21 October 2007

Machiavelli in a Skirt

I recently vacationed in a wonderful little parcel of forestland here in the Hoosier heartland and it put me in the mood for a read through Stardust by Neil Gaiman. Unlike most of his books, Stardust slipped by me unnoticed when first published, so I had the unusual pleasure of seeing the movie before reading it.

I liked the movie quite well (see my Stardust movie review: but am delighted that I like the book better. In summary, the book and the movie are like to varied novels of the same subject and time; almost like reading fanfic by the original author, if that makes any sense. Gaiman himself said, "it's astonishingly faithful to the spirit of the book" and I have to agree that it was, without being redundant of the book, which was quite a trick to pull off for what I think was his first-ever adapted book.

In the book, the slave-girl Una comes off as much more of a mover and shaker than she does in the movie, where she only seems moved and shaken upon. And that's a pity; for she was one of the most marvelous of Gaiman's female creations, even better than the redoubtable Aunts of Anansi Boys. As the various plot threads came together in the book - in a way the movie bypasses - her subtle, subtle role as a shaper of the politics of Faerie and superlative schemer come to light. Only Morgaine of the Mists of Avalon has struck me in memory as more of a Machiavellian Faerie. On the other hand, the Captain Shakespeare's character was considerably more watery in the book; I much enjoyed the conflicts in the man as played by De Niro in the movie, and the interactions between he and his crew.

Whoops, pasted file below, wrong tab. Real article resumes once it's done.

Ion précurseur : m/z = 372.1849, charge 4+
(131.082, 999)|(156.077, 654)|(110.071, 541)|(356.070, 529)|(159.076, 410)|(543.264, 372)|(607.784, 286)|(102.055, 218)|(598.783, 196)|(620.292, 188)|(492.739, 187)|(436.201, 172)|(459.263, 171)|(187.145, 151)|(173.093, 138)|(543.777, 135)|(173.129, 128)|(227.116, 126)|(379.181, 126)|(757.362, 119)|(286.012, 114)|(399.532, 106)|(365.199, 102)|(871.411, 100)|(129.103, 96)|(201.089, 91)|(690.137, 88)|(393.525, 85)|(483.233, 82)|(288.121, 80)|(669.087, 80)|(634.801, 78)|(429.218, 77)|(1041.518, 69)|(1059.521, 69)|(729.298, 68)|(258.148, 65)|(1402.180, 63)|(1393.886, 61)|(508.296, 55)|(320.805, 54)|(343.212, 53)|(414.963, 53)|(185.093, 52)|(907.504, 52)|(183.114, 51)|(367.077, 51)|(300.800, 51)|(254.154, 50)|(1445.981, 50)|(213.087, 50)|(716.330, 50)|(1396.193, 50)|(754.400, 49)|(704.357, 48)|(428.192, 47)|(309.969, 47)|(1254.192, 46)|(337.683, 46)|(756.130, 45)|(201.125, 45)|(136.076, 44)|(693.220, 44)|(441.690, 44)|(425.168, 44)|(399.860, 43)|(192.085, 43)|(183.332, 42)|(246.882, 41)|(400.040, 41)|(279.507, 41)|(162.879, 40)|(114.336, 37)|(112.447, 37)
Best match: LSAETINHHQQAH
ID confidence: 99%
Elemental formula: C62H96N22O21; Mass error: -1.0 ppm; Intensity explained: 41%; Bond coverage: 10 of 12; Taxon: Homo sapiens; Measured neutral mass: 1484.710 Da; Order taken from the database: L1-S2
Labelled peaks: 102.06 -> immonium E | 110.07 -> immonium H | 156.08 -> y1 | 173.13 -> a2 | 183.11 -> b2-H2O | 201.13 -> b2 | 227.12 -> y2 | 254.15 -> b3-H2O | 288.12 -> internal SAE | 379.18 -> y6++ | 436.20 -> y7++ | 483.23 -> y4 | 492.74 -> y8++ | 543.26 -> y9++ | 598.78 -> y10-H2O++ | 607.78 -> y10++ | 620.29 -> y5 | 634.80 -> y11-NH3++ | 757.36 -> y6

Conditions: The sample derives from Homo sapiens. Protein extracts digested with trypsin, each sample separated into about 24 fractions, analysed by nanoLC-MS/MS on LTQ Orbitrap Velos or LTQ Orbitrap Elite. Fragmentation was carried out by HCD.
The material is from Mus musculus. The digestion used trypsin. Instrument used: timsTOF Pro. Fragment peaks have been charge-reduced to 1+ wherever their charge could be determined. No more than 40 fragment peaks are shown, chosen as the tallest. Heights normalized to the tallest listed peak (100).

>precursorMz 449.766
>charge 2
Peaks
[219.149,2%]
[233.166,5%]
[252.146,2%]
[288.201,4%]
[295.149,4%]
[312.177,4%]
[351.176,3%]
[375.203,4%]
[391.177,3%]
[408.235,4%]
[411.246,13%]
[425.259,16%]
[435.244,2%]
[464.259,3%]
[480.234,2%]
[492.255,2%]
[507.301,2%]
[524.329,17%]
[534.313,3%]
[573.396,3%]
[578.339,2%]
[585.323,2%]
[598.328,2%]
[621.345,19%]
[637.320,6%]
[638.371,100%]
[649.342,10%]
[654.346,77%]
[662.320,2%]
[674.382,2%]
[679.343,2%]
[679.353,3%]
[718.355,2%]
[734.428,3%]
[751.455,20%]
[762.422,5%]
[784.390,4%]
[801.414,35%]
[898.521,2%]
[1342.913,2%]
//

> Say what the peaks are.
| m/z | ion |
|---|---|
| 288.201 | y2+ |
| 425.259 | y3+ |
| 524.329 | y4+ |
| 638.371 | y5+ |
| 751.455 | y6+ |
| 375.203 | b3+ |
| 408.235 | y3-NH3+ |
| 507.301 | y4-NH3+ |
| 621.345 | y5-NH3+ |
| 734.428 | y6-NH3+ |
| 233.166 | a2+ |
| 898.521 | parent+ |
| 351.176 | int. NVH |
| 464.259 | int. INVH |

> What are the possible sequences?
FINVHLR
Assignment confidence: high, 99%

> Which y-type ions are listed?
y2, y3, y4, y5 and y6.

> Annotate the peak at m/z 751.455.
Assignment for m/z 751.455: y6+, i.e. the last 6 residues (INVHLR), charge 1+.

One pleasure I had in the reading was to get a peek into Gaiman's writing process, via his prologue that revealed that the story of Stormhold and Faerie was originally just a backdrop for a book he'd envisioned of the inhabitants of Wall, the faux-normal town at the edge of Faerie. I will look for this story to appear eventually, and hope to read more of this fascinating concept. Also, I'd love to get my paws on the Gaiman-and-Vess graphic novel adaptation to share with my sons.